As Boris Johnson takes the spotlight in the umpteenth act of the tragicomic farce that is Brexit, one its most important plot lines remains dangerously offstage. None of the protagonists have articulated a compelling narrative about how we are going to feed ourselves in the future. Unnoticed, however, Johnson’s reshuffle has manoeuvred those with the most destructive, pernicious vision into the strongest positions. Should they make their move, it could soon be checkmate for British agriculture.

Ever since Britain voted to leave the EU three long ago, those involved in farming have been aware that we are facing a fork in the road. One path offers the opportunity to build on our country’s comparatively high standards and compete on quality, sustainability and animal welfare. The other road requires us to sign up to free trade agreements on terms that suit our competitors, opening our borders to the worst horrors of industrial farming, symbolised (perhaps unfairly) by the spectre of chlorine-washed chicken. This would push British farmers either to lower their standards to compete or drive them out of business altogether.

Almost every informed party agreed with the verdict of the House of Commons environment, food and rural affairs committee last year that it is vital to “ensure that trade agreements demand that imported products meet our standards, and avoid a regulatory race to the bottom”. This reflects a broader growing consensus that there is no future in farming that requires huge quantities of synthetic fertilisers, land used to grow grain to feed to livestock locked up in sheds and acres of single-crop monocultures that are devoid of insects and wildlife.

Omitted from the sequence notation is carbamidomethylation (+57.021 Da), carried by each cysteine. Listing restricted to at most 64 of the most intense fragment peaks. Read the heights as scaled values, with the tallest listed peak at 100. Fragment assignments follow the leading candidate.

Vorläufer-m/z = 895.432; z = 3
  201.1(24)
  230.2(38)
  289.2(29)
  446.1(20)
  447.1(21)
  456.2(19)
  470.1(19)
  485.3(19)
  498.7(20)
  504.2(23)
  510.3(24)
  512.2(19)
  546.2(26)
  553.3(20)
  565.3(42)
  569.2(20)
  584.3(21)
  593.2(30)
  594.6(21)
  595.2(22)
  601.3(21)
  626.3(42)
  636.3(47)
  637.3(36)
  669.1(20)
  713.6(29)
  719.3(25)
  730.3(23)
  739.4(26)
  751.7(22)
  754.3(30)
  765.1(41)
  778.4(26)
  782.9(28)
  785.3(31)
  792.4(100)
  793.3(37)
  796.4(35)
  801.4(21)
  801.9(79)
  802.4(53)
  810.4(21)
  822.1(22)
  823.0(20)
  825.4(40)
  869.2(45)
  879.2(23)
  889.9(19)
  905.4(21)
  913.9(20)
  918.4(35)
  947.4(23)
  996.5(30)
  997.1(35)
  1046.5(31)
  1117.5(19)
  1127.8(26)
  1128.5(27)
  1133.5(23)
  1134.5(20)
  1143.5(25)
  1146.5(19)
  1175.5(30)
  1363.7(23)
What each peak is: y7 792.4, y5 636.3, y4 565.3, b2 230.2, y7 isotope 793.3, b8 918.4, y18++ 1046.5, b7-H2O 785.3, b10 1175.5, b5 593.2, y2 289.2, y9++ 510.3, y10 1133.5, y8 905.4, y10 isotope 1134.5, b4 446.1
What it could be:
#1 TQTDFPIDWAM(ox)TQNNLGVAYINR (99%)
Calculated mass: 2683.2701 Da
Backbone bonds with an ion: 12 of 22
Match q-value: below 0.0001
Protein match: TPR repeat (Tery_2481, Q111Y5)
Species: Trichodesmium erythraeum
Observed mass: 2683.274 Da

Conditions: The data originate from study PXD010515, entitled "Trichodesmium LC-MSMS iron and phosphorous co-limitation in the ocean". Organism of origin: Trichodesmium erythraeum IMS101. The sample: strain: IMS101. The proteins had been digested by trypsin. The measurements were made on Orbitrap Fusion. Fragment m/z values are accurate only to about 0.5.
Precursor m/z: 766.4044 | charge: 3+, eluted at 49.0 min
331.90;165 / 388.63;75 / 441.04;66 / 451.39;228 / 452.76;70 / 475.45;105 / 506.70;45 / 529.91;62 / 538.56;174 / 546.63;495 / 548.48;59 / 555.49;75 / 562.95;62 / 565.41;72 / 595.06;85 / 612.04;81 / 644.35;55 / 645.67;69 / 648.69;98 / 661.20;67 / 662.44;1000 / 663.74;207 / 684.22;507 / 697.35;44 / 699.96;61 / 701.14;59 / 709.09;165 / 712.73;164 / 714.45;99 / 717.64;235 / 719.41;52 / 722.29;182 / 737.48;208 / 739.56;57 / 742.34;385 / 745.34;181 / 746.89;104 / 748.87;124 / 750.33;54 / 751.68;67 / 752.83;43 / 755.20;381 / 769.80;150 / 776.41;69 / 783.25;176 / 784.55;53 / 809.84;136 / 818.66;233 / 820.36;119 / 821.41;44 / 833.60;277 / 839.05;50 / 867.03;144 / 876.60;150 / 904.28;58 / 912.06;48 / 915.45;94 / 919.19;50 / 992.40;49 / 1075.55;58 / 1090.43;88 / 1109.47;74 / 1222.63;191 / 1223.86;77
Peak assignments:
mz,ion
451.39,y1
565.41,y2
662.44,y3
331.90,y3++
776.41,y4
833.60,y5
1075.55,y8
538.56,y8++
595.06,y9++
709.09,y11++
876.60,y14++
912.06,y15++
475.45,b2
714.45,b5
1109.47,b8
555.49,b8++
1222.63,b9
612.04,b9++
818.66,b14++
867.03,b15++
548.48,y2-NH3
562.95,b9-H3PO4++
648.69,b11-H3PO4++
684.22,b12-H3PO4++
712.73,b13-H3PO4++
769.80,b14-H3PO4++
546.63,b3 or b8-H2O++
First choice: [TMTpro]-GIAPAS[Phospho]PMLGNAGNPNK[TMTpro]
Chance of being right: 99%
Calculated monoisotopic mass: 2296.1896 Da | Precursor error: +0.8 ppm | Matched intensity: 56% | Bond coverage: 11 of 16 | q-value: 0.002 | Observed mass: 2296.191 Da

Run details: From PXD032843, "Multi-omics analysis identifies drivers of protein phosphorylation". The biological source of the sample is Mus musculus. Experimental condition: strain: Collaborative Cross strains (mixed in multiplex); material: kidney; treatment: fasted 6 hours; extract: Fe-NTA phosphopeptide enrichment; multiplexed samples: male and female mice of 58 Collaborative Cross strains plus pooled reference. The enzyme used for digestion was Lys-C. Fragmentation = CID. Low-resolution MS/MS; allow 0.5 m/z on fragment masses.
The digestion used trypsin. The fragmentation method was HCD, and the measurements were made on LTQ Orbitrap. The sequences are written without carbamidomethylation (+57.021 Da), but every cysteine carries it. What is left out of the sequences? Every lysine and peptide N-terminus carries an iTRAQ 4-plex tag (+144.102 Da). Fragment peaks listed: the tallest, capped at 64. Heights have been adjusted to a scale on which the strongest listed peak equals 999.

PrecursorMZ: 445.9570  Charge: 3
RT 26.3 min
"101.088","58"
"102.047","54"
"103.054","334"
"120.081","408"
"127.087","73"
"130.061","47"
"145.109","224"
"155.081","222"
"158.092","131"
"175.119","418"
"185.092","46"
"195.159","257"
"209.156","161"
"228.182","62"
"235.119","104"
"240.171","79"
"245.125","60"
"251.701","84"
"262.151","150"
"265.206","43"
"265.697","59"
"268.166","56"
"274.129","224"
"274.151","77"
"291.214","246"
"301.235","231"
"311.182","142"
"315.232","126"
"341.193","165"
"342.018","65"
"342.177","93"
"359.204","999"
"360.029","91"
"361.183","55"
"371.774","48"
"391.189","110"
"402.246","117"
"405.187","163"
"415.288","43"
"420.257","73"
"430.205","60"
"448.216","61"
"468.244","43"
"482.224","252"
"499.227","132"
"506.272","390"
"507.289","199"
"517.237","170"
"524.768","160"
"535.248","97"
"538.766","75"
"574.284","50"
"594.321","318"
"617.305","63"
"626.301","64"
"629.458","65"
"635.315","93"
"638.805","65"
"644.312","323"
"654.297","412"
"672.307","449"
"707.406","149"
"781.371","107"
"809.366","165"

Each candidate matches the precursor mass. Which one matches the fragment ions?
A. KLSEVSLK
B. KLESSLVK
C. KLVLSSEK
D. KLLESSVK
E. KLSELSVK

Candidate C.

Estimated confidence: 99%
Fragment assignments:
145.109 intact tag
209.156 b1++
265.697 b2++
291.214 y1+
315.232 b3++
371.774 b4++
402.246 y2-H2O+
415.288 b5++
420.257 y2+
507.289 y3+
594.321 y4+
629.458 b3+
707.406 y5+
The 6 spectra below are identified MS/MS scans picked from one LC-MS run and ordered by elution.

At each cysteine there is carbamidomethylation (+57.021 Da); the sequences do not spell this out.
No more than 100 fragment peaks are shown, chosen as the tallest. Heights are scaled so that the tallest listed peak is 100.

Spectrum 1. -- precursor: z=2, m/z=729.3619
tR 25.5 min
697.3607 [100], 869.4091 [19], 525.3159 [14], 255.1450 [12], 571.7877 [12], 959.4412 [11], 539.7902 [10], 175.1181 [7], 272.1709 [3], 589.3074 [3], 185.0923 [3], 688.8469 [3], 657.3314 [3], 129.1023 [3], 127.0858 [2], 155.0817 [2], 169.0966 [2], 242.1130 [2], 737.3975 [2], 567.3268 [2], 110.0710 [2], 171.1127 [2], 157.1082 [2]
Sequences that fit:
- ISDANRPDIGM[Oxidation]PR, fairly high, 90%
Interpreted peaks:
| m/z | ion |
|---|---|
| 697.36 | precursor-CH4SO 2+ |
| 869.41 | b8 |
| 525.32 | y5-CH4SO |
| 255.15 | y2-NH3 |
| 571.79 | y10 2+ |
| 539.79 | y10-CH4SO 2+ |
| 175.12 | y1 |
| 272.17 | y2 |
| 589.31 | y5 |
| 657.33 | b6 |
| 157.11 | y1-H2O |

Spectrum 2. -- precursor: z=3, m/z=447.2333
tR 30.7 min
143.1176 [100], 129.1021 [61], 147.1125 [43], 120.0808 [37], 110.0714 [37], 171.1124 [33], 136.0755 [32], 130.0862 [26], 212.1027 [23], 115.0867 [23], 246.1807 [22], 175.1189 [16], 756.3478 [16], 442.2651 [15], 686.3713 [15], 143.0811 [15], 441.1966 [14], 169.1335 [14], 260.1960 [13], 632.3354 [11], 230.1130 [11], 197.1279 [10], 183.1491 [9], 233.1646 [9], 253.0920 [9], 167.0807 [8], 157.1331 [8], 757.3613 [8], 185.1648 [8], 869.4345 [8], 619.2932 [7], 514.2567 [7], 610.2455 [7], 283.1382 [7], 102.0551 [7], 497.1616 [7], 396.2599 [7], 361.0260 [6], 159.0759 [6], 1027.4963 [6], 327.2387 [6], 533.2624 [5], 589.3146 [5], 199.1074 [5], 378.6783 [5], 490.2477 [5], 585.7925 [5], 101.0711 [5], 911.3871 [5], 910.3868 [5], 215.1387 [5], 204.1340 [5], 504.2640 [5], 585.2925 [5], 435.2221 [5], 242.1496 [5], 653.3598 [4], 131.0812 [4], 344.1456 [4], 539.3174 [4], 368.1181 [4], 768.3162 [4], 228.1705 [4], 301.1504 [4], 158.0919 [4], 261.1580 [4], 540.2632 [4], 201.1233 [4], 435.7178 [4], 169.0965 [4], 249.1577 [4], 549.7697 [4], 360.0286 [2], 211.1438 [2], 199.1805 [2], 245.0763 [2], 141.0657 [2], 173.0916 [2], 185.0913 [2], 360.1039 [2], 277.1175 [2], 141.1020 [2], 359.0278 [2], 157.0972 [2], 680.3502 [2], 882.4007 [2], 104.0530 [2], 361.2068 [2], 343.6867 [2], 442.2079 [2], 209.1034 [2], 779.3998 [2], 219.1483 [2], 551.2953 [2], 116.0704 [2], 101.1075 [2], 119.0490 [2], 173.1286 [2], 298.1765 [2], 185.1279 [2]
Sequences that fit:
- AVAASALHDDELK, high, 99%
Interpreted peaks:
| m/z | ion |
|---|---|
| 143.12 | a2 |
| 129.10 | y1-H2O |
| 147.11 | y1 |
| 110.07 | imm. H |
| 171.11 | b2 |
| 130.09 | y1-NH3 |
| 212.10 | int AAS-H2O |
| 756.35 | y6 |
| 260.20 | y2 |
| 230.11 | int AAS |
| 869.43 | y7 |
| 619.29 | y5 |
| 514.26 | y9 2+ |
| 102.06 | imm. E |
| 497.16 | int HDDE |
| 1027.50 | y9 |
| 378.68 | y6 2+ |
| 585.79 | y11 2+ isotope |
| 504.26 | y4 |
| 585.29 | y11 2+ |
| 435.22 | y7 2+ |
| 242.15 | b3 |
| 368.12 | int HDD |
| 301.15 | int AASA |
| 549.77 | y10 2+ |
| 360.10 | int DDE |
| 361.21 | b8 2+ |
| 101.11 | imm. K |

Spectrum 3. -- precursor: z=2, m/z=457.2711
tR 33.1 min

It used to be only fringe environmental groups that made such a case. Now even the National Farmers’ Union buys it. Under the enlightened leadership of Minette Batters, it has committed to making UK farming net zero in terms of greenhouse gas emissions by 2040. It has made friends of old adversaries such as the Soil Association, which certifies organic goods in the UK, and the Sustainable Food Trust. The RSA is on the same page. Its Food, Farming and Countryside Commission recently issued a final report that called, among other things, for a transition plan for sustainable, agroecological farming by 2030.

None of these goals, however, can be reached without regulatory and government support. The greatest source of hope that this might be forthcoming was that the then environment secretary, Michael Gove, also seemed to be on board. In conversations with senior food and sustainability leaders, I have frequently been told that they think his commitment is genuine. The question was always whether he would be able to take the government with him. In a standoff with free-market fundamentalists such as Liam Fox, would Gove prevail?

Today the question is irrelevant. Gove is out, replaced by Theresa Villiers, whose track record is weak on the environment and strong on free trade. The starting gun for their race to the bottom has been loaded. Should it be fired, the consequences could be dire.

Animal welfare standards, which still need improving, would instead be relaxed, either because we do so ourselves or we import more low-welfare meat and dairy, exporting our maltreatment. Environmentally, the carbon footprint of what is on our plates would also go up, as less of our food would come from sustainable production systems such as grazing where open fields act as carbon sinks to mitigate methane and carbon outputs. Economically, many British farms would go to the wall, unable to compete with cheap imports. This would also be a cultural loss, as the farmers who have shaped the landscape slowly die out leaving the countryside as open-air factories or rural theme parks.

There is still time to stop a bonfire of regulations. It will only happen in the worst case scenario of a no-deal Brexit, something the NFU describes as “catastrophic”. A deal would leave the UK tied into many EU trade deals, closing down the option of opening up our markets to all and sundry.

The fact that Gove remains in cabinet as chancellor of the Duchy of Lancaster with a role in Brexit negotiations at least means there is a voice for sanity at the top table. But the chances of it getting heard are slim. Johnson’s promise to leave the EU on 31 October, “do or die”, is really a threat to many farmers who know leaving on Halloween would actually be a case of do and die.

Julian Baggini is a writer and philosopher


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